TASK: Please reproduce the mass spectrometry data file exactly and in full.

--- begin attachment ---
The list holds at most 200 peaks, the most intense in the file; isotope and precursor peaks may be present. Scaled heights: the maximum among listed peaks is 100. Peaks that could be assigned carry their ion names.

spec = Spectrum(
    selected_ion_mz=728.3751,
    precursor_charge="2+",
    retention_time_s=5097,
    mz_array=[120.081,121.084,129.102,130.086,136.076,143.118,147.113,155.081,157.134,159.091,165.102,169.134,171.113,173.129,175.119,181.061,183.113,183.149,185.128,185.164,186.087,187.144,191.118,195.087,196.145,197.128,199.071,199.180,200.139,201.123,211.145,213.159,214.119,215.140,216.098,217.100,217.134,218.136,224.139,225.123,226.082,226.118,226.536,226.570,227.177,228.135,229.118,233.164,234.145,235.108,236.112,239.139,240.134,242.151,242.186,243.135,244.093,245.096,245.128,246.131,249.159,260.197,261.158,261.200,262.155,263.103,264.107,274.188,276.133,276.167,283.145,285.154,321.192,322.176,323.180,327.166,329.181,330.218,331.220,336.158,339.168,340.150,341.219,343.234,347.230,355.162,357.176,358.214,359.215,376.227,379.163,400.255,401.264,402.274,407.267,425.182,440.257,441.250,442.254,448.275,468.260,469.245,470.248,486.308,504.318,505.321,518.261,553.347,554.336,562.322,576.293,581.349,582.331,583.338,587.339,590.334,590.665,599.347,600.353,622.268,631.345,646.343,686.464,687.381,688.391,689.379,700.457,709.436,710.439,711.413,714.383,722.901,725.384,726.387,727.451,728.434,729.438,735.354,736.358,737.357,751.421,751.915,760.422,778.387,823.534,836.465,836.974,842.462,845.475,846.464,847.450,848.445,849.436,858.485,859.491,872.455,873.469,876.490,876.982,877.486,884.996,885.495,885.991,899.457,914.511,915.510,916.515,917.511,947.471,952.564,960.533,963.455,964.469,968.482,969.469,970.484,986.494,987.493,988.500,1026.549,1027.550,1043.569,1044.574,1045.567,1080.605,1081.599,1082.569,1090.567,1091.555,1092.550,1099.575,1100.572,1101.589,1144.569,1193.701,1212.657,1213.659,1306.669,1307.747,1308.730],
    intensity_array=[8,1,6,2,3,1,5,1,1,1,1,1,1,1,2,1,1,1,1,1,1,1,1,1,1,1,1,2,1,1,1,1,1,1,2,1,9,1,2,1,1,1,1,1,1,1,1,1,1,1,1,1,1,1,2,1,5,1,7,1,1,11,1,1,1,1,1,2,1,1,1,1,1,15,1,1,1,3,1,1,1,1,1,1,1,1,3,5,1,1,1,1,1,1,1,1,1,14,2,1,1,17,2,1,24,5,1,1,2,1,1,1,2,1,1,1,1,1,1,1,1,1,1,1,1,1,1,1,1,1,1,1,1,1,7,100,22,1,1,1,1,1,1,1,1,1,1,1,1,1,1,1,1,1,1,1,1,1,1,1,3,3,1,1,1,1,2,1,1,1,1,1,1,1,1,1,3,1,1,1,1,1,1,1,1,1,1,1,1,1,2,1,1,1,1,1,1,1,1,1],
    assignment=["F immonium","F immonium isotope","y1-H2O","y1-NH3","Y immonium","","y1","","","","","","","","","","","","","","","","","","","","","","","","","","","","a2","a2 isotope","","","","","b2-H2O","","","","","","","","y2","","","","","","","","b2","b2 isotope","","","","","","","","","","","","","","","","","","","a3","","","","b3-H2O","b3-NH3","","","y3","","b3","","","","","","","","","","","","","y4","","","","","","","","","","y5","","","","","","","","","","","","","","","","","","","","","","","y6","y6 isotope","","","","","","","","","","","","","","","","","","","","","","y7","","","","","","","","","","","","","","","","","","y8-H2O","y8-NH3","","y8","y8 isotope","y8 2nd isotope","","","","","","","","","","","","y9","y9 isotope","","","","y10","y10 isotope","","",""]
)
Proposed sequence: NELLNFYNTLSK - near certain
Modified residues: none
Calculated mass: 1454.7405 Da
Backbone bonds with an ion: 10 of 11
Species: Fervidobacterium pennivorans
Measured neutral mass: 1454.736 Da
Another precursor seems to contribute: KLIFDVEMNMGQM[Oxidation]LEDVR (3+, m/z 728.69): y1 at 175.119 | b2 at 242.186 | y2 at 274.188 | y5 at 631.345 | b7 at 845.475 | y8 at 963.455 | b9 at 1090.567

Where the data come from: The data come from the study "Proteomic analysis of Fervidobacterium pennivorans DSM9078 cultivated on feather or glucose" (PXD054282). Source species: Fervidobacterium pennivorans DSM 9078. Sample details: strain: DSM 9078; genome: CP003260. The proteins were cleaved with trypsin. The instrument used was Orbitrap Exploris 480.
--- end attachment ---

The list holds at most 200 peaks, the most intense in the file; isotope and precursor peaks may be present. Scaled heights: the maximum among listed peaks is 100. Peaks that could be assigned carry their ion names.

spec = Spectrum(
    selected_ion_mz=728.3751,
    precursor_charge="2+",
    retention_time_s=5097,
    mz_array=[120.081,121.084,129.102,130.086,136.076,143.118,147.113,155.081,157.134,159.091,165.102,169.134,171.113,173.129,175.119,181.061,183.113,183.149,185.128,185.164,186.087,187.144,191.118,195.087,196.145,197.128,199.071,199.180,200.139,201.123,211.145,213.159,214.119,215.140,216.098,217.100,217.134,218.136,224.139,225.123,226.082,226.118,226.536,226.570,227.177,228.135,229.118,233.164,234.145,235.108,236.112,239.139,240.134,242.151,242.186,243.135,244.093,245.096,245.128,246.131,249.159,260.197,261.158,261.200,262.155,263.103,264.107,274.188,276.133,276.167,283.145,285.154,321.192,322.176,323.180,327.166,329.181,330.218,331.220,336.158,339.168,340.150,341.219,343.234,347.230,355.162,357.176,358.214,359.215,376.227,379.163,400.255,401.264,402.274,407.267,425.182,440.257,441.250,442.254,448.275,468.260,469.245,470.248,486.308,504.318,505.321,518.261,553.347,554.336,562.322,576.293,581.349,582.331,583.338,587.339,590.334,590.665,599.347,600.353,622.268,631.345,646.343,686.464,687.381,688.391,689.379,700.457,709.436,710.439,711.413,714.383,722.901,725.384,726.387,727.451,728.434,729.438,735.354,736.358,737.357,751.421,751.915,760.422,778.387,823.534,836.465,836.974,842.462,845.475,846.464,847.450,848.445,849.436,858.485,859.491,872.455,873.469,876.490,876.982,877.486,884.996,885.495,885.991,899.457,914.511,915.510,916.515,917.511,947.471,952.564,960.533,963.455,964.469,968.482,969.469,970.484,986.494,987.493,988.500,1026.549,1027.550,1043.569,1044.574,1045.567,1080.605,1081.599,1082.569,1090.567,1091.555,1092.550,1099.575,1100.572,1101.589,1144.569,1193.701,1212.657,1213.659,1306.669,1307.747,1308.730],
    intensity_array=[8,1,6,2,3,1,5,1,1,1,1,1,1,1,2,1,1,1,1,1,1,1,1,1,1,1,1,2,1,1,1,1,1,1,2,1,9,1,2,1,1,1,1,1,1,1,1,1,1,1,1,1,1,1,2,1,5,1,7,1,1,11,1,1,1,1,1,2,1,1,1,1,1,15,1,1,1,3,1,1,1,1,1,1,1,1,3,5,1,1,1,1,1,1,1,1,1,14,2,1,1,17,2,1,24,5,1,1,2,1,1,1,2,1,1,1,1,1,1,1,1,1,1,1,1,1,1,1,1,1,1,1,1,1,7,100,22,1,1,1,1,1,1,1,1,1,1,1,1,1,1,1,1,1,1,1,1,1,1,1,3,3,1,1,1,1,2,1,1,1,1,1,1,1,1,1,3,1,1,1,1,1,1,1,1,1,1,1,1,1,2,1,1,1,1,1,1,1,1,1],
    assignment=["F immonium","F immonium isotope","y1-H2O","y1-NH3","Y immonium","","y1","","","","","","","","","","","","","","","","","","","","","","","","","","","","a2","a2 isotope","","","","","b2-H2O","","","","","","","","y2","","","","","","","","b2","b2 isotope","","","","","","","","","","","","","","","","","","","a3","","","","b3-H2O","b3-NH3","","","y3","","b3","","","","","","","","","","","","","y4","","","","","","","","","","y5","","","","","","","","","","","","","","","","","","","","","","","y6","y6 isotope","","","","","","","","","","","","","","","","","","","","","","y7","","","","","","","","","","","","","","","","","","y8-H2O","y8-NH3","","y8","y8 isotope","y8 2nd isotope","","","","","","","","","","","","y9","y9 isotope","","","","y10","y10 isotope","","",""]
)
Proposed sequence: NELLNFYNTLSK - near certain
Modified residues: none
Calculated mass: 1454.7405 Da
Backbone bonds with an ion: 10 of 11
Species: Fervidobacterium pennivorans
Measured neutral mass: 1454.736 Da
Another precursor seems to contribute: KLIFDVEMNMGQM[Oxidation]LEDVR (3+, m/z 728.69): y1 at 175.119 | b2 at 242.186 | y2 at 274.188 | y5 at 631.345 | b7 at 845.475 | y8 at 963.455 | b9 at 1090.567

Where the data come from: The data come from the study "Proteomic analysis of Fervidobacterium pennivorans DSM9078 cultivated on feather or glucose" (PXD054282). Source species: Fervidobacterium pennivorans DSM 9078. Sample details: strain: DSM 9078; genome: CP003260. The proteins were cleaved with trypsin. The instrument used was Orbitrap Exploris 480.